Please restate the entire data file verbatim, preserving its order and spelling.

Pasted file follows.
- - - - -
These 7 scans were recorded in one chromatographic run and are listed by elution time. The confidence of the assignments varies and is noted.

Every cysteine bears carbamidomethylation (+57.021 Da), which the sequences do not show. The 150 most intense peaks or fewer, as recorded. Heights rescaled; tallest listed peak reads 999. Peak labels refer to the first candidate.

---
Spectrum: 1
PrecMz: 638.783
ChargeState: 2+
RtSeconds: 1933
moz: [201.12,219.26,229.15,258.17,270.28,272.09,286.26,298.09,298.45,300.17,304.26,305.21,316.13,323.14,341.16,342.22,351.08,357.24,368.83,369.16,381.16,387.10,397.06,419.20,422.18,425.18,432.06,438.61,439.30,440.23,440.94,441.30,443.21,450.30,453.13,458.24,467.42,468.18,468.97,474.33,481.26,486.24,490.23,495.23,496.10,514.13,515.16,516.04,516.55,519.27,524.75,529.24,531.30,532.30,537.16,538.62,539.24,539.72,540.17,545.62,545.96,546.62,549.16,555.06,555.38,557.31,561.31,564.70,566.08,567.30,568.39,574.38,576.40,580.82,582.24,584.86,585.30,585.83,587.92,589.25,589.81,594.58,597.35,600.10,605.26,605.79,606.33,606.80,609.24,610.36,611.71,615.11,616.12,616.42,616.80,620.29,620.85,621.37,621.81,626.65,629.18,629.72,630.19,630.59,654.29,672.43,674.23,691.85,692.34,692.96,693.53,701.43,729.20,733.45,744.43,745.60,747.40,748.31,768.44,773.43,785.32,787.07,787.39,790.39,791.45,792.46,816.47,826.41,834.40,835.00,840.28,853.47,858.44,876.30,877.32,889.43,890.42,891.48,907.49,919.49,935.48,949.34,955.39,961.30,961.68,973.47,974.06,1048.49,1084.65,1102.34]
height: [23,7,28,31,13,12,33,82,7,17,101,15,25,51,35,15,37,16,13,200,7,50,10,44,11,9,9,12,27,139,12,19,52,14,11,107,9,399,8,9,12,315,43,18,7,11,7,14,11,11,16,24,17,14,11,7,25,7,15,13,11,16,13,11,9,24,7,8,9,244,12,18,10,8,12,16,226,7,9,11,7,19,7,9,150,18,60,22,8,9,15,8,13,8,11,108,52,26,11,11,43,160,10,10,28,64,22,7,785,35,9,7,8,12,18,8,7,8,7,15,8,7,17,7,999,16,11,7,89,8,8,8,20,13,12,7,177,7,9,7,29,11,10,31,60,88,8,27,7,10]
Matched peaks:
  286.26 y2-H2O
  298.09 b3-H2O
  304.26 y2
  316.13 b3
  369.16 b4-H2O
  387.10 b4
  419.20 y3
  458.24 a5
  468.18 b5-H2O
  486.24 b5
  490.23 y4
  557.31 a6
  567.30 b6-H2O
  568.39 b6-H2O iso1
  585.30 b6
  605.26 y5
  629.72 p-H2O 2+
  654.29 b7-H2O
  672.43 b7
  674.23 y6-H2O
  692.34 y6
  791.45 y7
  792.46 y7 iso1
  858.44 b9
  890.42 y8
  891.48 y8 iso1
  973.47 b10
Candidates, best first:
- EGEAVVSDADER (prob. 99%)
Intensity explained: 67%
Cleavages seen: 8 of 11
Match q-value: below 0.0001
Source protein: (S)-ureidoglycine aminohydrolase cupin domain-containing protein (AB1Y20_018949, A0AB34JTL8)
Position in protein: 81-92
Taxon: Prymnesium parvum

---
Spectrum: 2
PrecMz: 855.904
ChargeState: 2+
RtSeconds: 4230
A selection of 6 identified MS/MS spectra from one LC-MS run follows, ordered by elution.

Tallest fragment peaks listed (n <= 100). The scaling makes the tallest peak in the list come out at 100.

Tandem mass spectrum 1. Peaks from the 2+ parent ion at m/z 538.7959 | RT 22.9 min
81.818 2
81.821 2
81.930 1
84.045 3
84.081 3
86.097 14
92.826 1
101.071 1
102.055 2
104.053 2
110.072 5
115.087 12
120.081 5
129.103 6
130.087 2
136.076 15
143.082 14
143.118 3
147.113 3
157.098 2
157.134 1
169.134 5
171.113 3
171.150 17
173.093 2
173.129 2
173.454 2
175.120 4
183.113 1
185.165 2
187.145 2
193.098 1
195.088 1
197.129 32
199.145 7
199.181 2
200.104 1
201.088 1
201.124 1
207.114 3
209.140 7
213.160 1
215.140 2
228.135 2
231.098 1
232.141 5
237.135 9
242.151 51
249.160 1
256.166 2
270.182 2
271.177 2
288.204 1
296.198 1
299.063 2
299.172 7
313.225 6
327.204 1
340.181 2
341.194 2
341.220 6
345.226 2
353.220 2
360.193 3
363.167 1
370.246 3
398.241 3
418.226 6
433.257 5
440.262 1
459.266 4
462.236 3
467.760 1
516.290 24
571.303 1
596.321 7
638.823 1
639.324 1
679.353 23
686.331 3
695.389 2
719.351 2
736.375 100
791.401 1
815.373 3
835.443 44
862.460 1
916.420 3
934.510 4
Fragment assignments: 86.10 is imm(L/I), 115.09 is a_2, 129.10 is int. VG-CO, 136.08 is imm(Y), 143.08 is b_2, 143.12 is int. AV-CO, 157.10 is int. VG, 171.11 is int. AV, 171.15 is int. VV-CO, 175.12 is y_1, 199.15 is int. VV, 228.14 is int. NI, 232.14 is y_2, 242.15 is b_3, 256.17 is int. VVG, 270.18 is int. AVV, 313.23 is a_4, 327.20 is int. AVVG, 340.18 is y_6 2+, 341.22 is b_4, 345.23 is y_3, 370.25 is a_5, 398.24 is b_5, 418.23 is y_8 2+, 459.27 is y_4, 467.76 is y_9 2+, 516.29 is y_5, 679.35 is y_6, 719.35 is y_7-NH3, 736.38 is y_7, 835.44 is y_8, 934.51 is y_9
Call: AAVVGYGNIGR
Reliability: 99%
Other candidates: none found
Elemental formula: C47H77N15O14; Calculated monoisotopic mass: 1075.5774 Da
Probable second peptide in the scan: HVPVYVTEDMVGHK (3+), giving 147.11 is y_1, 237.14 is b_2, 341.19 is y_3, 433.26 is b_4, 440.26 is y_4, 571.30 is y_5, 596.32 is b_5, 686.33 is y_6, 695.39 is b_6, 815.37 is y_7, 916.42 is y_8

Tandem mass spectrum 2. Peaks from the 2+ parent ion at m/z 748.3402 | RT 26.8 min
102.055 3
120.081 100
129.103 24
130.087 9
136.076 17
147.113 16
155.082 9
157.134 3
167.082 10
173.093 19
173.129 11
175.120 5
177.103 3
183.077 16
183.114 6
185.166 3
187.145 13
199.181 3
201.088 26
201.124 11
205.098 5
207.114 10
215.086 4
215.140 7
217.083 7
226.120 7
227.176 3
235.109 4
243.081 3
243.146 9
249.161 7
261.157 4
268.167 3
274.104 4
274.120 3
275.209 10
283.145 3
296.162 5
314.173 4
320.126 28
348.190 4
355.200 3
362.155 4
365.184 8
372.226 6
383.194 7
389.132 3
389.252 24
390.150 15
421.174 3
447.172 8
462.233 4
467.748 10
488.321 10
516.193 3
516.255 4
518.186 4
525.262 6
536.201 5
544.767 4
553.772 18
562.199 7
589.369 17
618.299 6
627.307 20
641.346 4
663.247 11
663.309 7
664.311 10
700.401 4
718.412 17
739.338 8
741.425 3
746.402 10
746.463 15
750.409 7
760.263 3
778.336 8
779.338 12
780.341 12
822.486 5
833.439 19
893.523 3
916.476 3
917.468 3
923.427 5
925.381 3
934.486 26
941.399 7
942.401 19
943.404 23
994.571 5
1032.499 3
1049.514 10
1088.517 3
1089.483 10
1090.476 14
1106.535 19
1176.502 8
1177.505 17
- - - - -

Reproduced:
These 7 scans were recorded in one chromatographic run and are listed by elution time. The confidence of the assignments varies and is noted.

Every cysteine bears carbamidomethylation (+57.021 Da), which the sequences do not show. The 150 most intense peaks or fewer, as recorded. Heights rescaled; tallest listed peak reads 999. Peak labels refer to the first candidate.

---
Spectrum: 1
PrecMz: 638.783
ChargeState: 2+
RtSeconds: 1933
moz: [201.12,219.26,229.15,258.17,270.28,272.09,286.26,298.09,298.45,300.17,304.26,305.21,316.13,323.14,341.16,342.22,351.08,357.24,368.83,369.16,381.16,387.10,397.06,419.20,422.18,425.18,432.06,438.61,439.30,440.23,440.94,441.30,443.21,450.30,453.13,458.24,467.42,468.18,468.97,474.33,481.26,486.24,490.23,495.23,496.10,514.13,515.16,516.04,516.55,519.27,524.75,529.24,531.30,532.30,537.16,538.62,539.24,539.72,540.17,545.62,545.96,546.62,549.16,555.06,555.38,557.31,561.31,564.70,566.08,567.30,568.39,574.38,576.40,580.82,582.24,584.86,585.30,585.83,587.92,589.25,589.81,594.58,597.35,600.10,605.26,605.79,606.33,606.80,609.24,610.36,611.71,615.11,616.12,616.42,616.80,620.29,620.85,621.37,621.81,626.65,629.18,629.72,630.19,630.59,654.29,672.43,674.23,691.85,692.34,692.96,693.53,701.43,729.20,733.45,744.43,745.60,747.40,748.31,768.44,773.43,785.32,787.07,787.39,790.39,791.45,792.46,816.47,826.41,834.40,835.00,840.28,853.47,858.44,876.30,877.32,889.43,890.42,891.48,907.49,919.49,935.48,949.34,955.39,961.30,961.68,973.47,974.06,1048.49,1084.65,1102.34]
height: [23,7,28,31,13,12,33,82,7,17,101,15,25,51,35,15,37,16,13,200,7,50,10,44,11,9,9,12,27,139,12,19,52,14,11,107,9,399,8,9,12,315,43,18,7,11,7,14,11,11,16,24,17,14,11,7,25,7,15,13,11,16,13,11,9,24,7,8,9,244,12,18,10,8,12,16,226,7,9,11,7,19,7,9,150,18,60,22,8,9,15,8,13,8,11,108,52,26,11,11,43,160,10,10,28,64,22,7,785,35,9,7,8,12,18,8,7,8,7,15,8,7,17,7,999,16,11,7,89,8,8,8,20,13,12,7,177,7,9,7,29,11,10,31,60,88,8,27,7,10]
Matched peaks:
  286.26 y2-H2O
  298.09 b3-H2O
  304.26 y2
  316.13 b3
  369.16 b4-H2O
  387.10 b4
  419.20 y3
  458.24 a5
  468.18 b5-H2O
  486.24 b5
  490.23 y4
  557.31 a6
  567.30 b6-H2O
  568.39 b6-H2O iso1
  585.30 b6
  605.26 y5
  629.72 p-H2O 2+
  654.29 b7-H2O
  672.43 b7
  674.23 y6-H2O
  692.34 y6
  791.45 y7
  792.46 y7 iso1
  858.44 b9
  890.42 y8
  891.48 y8 iso1
  973.47 b10
Candidates, best first:
- EGEAVVSDADER (prob. 99%)
Intensity explained: 67%
Cleavages seen: 8 of 11
Match q-value: below 0.0001
Source protein: (S)-ureidoglycine aminohydrolase cupin domain-containing protein (AB1Y20_018949, A0AB34JTL8)
Position in protein: 81-92
Taxon: Prymnesium parvum

---
Spectrum: 2
PrecMz: 855.904
ChargeState: 2+
RtSeconds: 4230
A selection of 6 identified MS/MS spectra from one LC-MS run follows, ordered by elution.

Tallest fragment peaks listed (n <= 100). The scaling makes the tallest peak in the list come out at 100.

Tandem mass spectrum 1. Peaks from the 2+ parent ion at m/z 538.7959 | RT 22.9 min
81.818 2
81.821 2
81.930 1
84.045 3
84.081 3
86.097 14
92.826 1
101.071 1
102.055 2
104.053 2
110.072 5
115.087 12
120.081 5
129.103 6
130.087 2
136.076 15
143.082 14
143.118 3
147.113 3
157.098 2
157.134 1
169.134 5
171.113 3
171.150 17
173.093 2
173.129 2
173.454 2
175.120 4
183.113 1
185.165 2
187.145 2
193.098 1
195.088 1
197.129 32
199.145 7
199.181 2
200.104 1
201.088 1
201.124 1
207.114 3
209.140 7
213.160 1
215.140 2
228.135 2
231.098 1
232.141 5
237.135 9
242.151 51
249.160 1
256.166 2
270.182 2
271.177 2
288.204 1
296.198 1
299.063 2
299.172 7
313.225 6
327.204 1
340.181 2
341.194 2
341.220 6
345.226 2
353.220 2
360.193 3
363.167 1
370.246 3
398.241 3
418.226 6
433.257 5
440.262 1
459.266 4
462.236 3
467.760 1
516.290 24
571.303 1
596.321 7
638.823 1
639.324 1
679.353 23
686.331 3
695.389 2
719.351 2
736.375 100
791.401 1
815.373 3
835.443 44
862.460 1
916.420 3
934.510 4
Fragment assignments: 86.10 is imm(L/I), 115.09 is a_2, 129.10 is int. VG-CO, 136.08 is imm(Y), 143.08 is b_2, 143.12 is int. AV-CO, 157.10 is int. VG, 171.11 is int. AV, 171.15 is int. VV-CO, 175.12 is y_1, 199.15 is int. VV, 228.14 is int. NI, 232.14 is y_2, 242.15 is b_3, 256.17 is int. VVG, 270.18 is int. AVV, 313.23 is a_4, 327.20 is int. AVVG, 340.18 is y_6 2+, 341.22 is b_4, 345.23 is y_3, 370.25 is a_5, 398.24 is b_5, 418.23 is y_8 2+, 459.27 is y_4, 467.76 is y_9 2+, 516.29 is y_5, 679.35 is y_6, 719.35 is y_7-NH3, 736.38 is y_7, 835.44 is y_8, 934.51 is y_9
Call: AAVVGYGNIGR
Reliability: 99%
Other candidates: none found
Elemental formula: C47H77N15O14; Calculated monoisotopic mass: 1075.5774 Da
Probable second peptide in the scan: HVPVYVTEDMVGHK (3+), giving 147.11 is y_1, 237.14 is b_2, 341.19 is y_3, 433.26 is b_4, 440.26 is y_4, 571.30 is y_5, 596.32 is b_5, 686.33 is y_6, 695.39 is b_6, 815.37 is y_7, 916.42 is y_8

Tandem mass spectrum 2. Peaks from the 2+ parent ion at m/z 748.3402 | RT 26.8 min
102.055 3
120.081 100
129.103 24
130.087 9
136.076 17
147.113 16
155.082 9
157.134 3
167.082 10
173.093 19
173.129 11
175.120 5
177.103 3
183.077 16
183.114 6
185.166 3
187.145 13
199.181 3
201.088 26
201.124 11
205.098 5
207.114 10
215.086 4
215.140 7
217.083 7
226.120 7
227.176 3
235.109 4
243.081 3
243.146 9
249.161 7
261.157 4
268.167 3
274.104 4
274.120 3
275.209 10
283.145 3
296.162 5
314.173 4
320.126 28
348.190 4
355.200 3
362.155 4
365.184 8
372.226 6
383.194 7
389.132 3
389.252 24
390.150 15
421.174 3
447.172 8
462.233 4
467.748 10
488.321 10
516.193 3
516.255 4
518.186 4
525.262 6
536.201 5
544.767 4
553.772 18
562.199 7
589.369 17
618.299 6
627.307 20
641.346 4
663.247 11
663.309 7
664.311 10
700.401 4
718.412 17
739.338 8
741.425 3
746.402 10
746.463 15
750.409 7
760.263 3
778.336 8
779.338 12
780.341 12
822.486 5
833.439 19
893.523 3
916.476 3
917.468 3
923.427 5
925.381 3
934.486 26
941.399 7
942.401 19
943.404 23
994.571 5
1032.499 3
1049.514 10
1088.517 3
1089.483 10
1090.476 14
1106.535 19
1176.502 8
1177.505 17